The landlord of the building was fined. In the aftermath, the university and the city initiated housing inspections in student neighbourhoods. Hundreds of life-or-death violations are still being found. Instead of really punishing the violating landlords in any meaningful way, they are given a small fine and the residents are kicked out into the cold.

There has been a move by the city to build new apartment developments in the university neighbourhood, however these are fancy, almost luxury, apartments that cost nearly $1,000 a month. (sometimes more)

Since the dormitories are usually full, working-class students are stuck in ramshackle housing, never to be entirely sure if they will burn to the ground because the landlord was too preoccupied with profiting to make sure the house is up to code.

Racism and harassment are having a huge effect on the lives of young Muslims and immigrants. Some have also had the horrendous experience of seeing neighbours and family members being secretly carted away in the night by the FBI and immigration services.

Anger is flowing into a growing radicalisation. Socialist Alternative [the CWI in the USA] has seen an influx of interest and membership from these people in the last few months.

This is indicative of the growing politicisation of youth in general. Young people have been the most enthusiastic organisers of the anti-war movement. On Day X innumerable high school and university students walked out of class to protest against the Iraq war. On 25 October in Washington DC, an overwhelmingly young crowd of 50-100,000 people came into the streets to protest.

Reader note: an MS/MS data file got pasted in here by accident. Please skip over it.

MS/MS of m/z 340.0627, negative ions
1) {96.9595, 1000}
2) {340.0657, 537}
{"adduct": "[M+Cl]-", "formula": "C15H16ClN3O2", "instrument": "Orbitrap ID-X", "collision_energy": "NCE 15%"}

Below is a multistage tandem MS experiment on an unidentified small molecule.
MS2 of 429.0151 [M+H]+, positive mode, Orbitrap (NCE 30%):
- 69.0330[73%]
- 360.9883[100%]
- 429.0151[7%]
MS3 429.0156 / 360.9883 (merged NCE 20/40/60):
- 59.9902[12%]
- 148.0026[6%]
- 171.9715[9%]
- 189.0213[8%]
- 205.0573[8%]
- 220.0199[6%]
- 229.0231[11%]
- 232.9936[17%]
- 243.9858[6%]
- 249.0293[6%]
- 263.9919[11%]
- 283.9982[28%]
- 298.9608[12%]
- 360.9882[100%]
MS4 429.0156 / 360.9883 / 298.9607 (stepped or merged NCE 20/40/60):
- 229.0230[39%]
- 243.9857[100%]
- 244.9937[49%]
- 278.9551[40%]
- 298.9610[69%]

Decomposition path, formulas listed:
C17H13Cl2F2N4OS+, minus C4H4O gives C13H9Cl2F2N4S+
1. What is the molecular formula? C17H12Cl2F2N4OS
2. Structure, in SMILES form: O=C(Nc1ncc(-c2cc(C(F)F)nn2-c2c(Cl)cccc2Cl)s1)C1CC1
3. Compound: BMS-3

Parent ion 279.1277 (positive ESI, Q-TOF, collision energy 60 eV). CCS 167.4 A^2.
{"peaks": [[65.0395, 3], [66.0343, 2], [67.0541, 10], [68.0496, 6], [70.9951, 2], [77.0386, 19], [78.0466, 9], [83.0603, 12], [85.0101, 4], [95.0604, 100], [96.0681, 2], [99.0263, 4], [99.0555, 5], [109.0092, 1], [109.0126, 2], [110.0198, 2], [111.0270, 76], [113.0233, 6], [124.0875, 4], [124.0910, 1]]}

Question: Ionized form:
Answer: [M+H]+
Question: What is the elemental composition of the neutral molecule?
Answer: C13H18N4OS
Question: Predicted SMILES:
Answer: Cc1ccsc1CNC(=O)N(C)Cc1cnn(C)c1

This new mood of anger and energy is also being directed into support for strikers and movements for better-quality education. There is a potential for a youth movement in the US to rival that of the 1960s and 1970s.

However, it’s important to ask where this new militancy will lead. Many young people are viewing the contradictions of capitalism as simply results of the Bush administration.

Large sections of youth are mobilising under the banners of Democratic Party candidates Howard Dean and Dennis Kucinich. These two are seen as maverick peace-lovers, or at any rate, better than the current administration.

Howard Dean is neither peace-loving nor left-wing. He has actually proposed a doubling of troops in Iraq! Dean also instituted pro-business policies during his stint as governor of Vermont.

Dennis Kucinich is only slightly better. He did vote against the war, and often uses working-class and leftist rhetoric. However, the corporatised Democratic Party leadership will never allow Kucinich to become their party’s candidate. His real role is to herd radical activists back to the party fold and has openly stated one of his key goals is to bring third party supporters back to the Democrats.

Neither of the candidates even comes close to fundamentally questioning the system in which they operate. While Bush and his goons are without a doubt the most vulgar expression of corporate greed, they are not at the root of the tribulations we face. The "lesser of two evils" still resigns us to the evils of capitalism.

The only way to finally and completely solve the problems is to break from capitalism and the politicians that represent it. Young people must unite with workers to form a new mass party and a united movement towards a future free of war and poverty: a socialist future.

Socialist Alternative the CWI in the US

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November 2003